Patient satisfaction after treatment of distal radial fractures in older adults.
(Journal Article;Multicenter Study)
The Wrist and Radius Injury Surgical Trial (WRIST) collaboration is the largest clinical trial ever conducted in hand surgery. We applied data from this study to examine the relationship between functional outcomes and patient satisfaction after treatment of distal radial fractures. Patients aged 60 years and older with isolated distal radial fractures were enrolled at 24 health systems. Grip strength and the arc of wrist motion were measured after treatment. The Michigan Hand Outcomes Questionnaire was used to measure patient satisfaction. Receiver operating characteristic curves were created using patient satisfaction as the reference standard and each functional measure as a predictor. At 12 months after treatment, mean grip strength was 82% of normal and mean arc of motion was 88% of normal. The optimal cut-off points to distinguish satisfaction from dissatisfaction occurred when patients recovered 59% of hand strength and 79% of wrist motion. Continuing therapy to increase functional gains beyond this point unnecessarily utilizes healthcare resources without additional patient-reported gains. Level of evidence: IV.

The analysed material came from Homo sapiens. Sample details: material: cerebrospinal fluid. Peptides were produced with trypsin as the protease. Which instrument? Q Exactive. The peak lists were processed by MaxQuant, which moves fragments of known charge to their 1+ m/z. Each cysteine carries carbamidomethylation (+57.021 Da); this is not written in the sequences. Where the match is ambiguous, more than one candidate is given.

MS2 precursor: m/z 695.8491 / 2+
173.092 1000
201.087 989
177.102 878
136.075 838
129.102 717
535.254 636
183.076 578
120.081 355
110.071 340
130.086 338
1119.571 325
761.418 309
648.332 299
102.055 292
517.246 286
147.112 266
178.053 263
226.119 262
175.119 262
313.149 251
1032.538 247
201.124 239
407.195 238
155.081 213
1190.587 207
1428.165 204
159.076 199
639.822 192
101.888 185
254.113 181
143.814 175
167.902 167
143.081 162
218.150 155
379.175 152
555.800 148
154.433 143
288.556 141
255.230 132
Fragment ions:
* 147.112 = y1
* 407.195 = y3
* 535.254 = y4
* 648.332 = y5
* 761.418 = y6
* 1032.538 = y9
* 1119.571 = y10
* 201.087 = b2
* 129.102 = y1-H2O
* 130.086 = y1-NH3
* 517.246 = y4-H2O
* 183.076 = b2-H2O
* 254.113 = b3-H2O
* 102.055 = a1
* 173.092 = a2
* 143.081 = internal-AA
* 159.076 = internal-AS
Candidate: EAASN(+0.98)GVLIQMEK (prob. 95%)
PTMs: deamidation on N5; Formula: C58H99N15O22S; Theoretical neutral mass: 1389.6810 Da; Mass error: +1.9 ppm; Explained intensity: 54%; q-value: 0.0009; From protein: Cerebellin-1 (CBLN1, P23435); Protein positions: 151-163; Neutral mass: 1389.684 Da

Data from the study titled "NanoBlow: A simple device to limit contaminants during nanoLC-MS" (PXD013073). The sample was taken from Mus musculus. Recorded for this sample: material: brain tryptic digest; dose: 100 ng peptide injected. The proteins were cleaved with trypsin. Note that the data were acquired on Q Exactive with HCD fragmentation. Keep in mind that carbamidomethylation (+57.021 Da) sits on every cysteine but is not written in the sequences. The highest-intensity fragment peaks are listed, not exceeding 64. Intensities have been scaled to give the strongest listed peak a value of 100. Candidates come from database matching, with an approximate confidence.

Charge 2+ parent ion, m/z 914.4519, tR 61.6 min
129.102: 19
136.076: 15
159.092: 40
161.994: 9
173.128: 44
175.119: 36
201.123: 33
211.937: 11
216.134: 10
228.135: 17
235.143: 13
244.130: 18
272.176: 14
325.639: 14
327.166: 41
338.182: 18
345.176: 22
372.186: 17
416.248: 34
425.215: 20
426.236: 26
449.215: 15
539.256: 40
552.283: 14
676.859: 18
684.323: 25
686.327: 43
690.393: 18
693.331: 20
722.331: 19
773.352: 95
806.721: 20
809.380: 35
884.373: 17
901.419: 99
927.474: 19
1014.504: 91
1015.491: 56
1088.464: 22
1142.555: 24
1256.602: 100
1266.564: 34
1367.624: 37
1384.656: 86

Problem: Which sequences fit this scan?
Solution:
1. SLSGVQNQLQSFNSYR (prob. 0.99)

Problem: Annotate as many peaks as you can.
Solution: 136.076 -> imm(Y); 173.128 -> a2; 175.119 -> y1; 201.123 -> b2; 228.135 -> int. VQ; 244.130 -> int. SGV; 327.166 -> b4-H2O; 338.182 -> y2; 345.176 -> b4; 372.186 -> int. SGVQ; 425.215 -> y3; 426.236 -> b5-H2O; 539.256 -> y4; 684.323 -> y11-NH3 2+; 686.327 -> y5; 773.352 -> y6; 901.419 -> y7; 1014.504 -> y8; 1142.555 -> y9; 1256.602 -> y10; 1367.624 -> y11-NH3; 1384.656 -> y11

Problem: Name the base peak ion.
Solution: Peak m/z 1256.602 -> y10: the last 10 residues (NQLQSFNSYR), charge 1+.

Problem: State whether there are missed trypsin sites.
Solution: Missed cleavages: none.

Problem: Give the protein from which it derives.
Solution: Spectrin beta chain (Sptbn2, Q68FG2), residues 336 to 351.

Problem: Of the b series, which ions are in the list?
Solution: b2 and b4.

Chung, KC; Sasor, SE; Speth, KA; Wang, L; Shauver, MJ; WRIST Group,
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